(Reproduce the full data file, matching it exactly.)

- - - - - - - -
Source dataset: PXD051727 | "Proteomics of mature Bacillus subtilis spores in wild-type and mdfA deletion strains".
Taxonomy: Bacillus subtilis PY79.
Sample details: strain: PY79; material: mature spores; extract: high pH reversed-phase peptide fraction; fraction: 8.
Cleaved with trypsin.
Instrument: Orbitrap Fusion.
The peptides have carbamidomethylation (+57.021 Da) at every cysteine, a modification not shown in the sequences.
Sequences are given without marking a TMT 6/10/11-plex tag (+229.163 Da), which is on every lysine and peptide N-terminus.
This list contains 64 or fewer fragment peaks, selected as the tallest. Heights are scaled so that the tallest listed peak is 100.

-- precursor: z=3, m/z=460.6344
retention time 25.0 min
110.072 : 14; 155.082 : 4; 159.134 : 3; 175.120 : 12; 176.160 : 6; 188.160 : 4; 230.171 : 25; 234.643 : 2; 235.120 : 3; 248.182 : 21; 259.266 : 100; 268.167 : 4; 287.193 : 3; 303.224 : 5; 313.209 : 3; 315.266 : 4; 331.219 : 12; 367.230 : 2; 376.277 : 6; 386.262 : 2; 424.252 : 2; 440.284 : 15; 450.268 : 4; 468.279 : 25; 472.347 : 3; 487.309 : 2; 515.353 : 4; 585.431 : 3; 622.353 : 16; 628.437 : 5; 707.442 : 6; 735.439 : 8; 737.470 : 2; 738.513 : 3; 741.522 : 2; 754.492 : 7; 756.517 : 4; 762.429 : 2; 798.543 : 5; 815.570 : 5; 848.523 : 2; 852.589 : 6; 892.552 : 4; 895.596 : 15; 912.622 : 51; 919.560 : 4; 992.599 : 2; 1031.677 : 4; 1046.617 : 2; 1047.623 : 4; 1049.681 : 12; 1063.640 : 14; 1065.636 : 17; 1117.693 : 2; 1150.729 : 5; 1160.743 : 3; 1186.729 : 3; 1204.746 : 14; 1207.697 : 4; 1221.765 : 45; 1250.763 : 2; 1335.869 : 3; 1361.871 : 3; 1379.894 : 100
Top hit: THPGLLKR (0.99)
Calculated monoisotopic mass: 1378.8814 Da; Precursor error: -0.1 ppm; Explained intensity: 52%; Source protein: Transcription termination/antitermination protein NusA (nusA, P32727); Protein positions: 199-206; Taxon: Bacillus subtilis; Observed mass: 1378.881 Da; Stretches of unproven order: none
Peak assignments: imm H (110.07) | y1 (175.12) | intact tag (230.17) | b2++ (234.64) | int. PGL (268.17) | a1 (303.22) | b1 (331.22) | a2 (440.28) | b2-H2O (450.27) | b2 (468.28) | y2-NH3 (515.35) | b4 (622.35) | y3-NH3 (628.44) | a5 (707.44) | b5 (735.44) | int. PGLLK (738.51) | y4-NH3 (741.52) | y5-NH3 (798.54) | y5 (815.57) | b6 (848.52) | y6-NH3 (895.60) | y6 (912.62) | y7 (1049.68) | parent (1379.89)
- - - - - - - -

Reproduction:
Source dataset: PXD051727 | "Proteomics of mature Bacillus subtilis spores in wild-type and mdfA deletion strains".
Taxonomy: Bacillus subtilis PY79.
Sample details: strain: PY79; material: mature spores; extract: high pH reversed-phase peptide fraction; fraction: 8.
Cleaved with trypsin.
Instrument: Orbitrap Fusion.
The peptides have carbamidomethylation (+57.021 Da) at every cysteine, a modification not shown in the sequences.
Sequences are given without marking a TMT 6/10/11-plex tag (+229.163 Da), which is on every lysine and peptide N-terminus.
This list contains 64 or fewer fragment peaks, selected as the tallest. Heights are scaled so that the tallest listed peak is 100.

-- precursor: z=3, m/z=460.6344
retention time 25.0 min
110.072 : 14; 155.082 : 4; 159.134 : 3; 175.120 : 12; 176.160 : 6; 188.160 : 4; 230.171 : 25; 234.643 : 2; 235.120 : 3; 248.182 : 21; 259.266 : 100; 268.167 : 4; 287.193 : 3; 303.224 : 5; 313.209 : 3; 315.266 : 4; 331.219 : 12; 367.230 : 2; 376.277 : 6; 386.262 : 2; 424.252 : 2; 440.284 : 15; 450.268 : 4; 468.279 : 25; 472.347 : 3; 487.309 : 2; 515.353 : 4; 585.431 : 3; 622.353 : 16; 628.437 : 5; 707.442 : 6; 735.439 : 8; 737.470 : 2; 738.513 : 3; 741.522 : 2; 754.492 : 7; 756.517 : 4; 762.429 : 2; 798.543 : 5; 815.570 : 5; 848.523 : 2; 852.589 : 6; 892.552 : 4; 895.596 : 15; 912.622 : 51; 919.560 : 4; 992.599 : 2; 1031.677 : 4; 1046.617 : 2; 1047.623 : 4; 1049.681 : 12; 1063.640 : 14; 1065.636 : 17; 1117.693 : 2; 1150.729 : 5; 1160.743 : 3; 1186.729 : 3; 1204.746 : 14; 1207.697 : 4; 1221.765 : 45; 1250.763 : 2; 1335.869 : 3; 1361.871 : 3; 1379.894 : 100
Top hit: THPGLLKR (0.99)
Calculated monoisotopic mass: 1378.8814 Da; Precursor error: -0.1 ppm; Explained intensity: 52%; Source protein: Transcription termination/antitermination protein NusA (nusA, P32727); Protein positions: 199-206; Taxon: Bacillus subtilis; Observed mass: 1378.881 Da; Stretches of unproven order: none
Peak assignments: imm H (110.07) | y1 (175.12) | intact tag (230.17) | b2++ (234.64) | int. PGL (268.17) | a1 (303.22) | b1 (331.22) | a2 (440.28) | b2-H2O (450.27) | b2 (468.28) | y2-NH3 (515.35) | b4 (622.35) | y3-NH3 (628.44) | a5 (707.44) | b5 (735.44) | int. PGLLK (738.51) | y4-NH3 (741.52) | y5-NH3 (798.54) | y5 (815.57) | b6 (848.52) | y6-NH3 (895.60) | y6 (912.62) | y7 (1049.68) | parent (1379.89)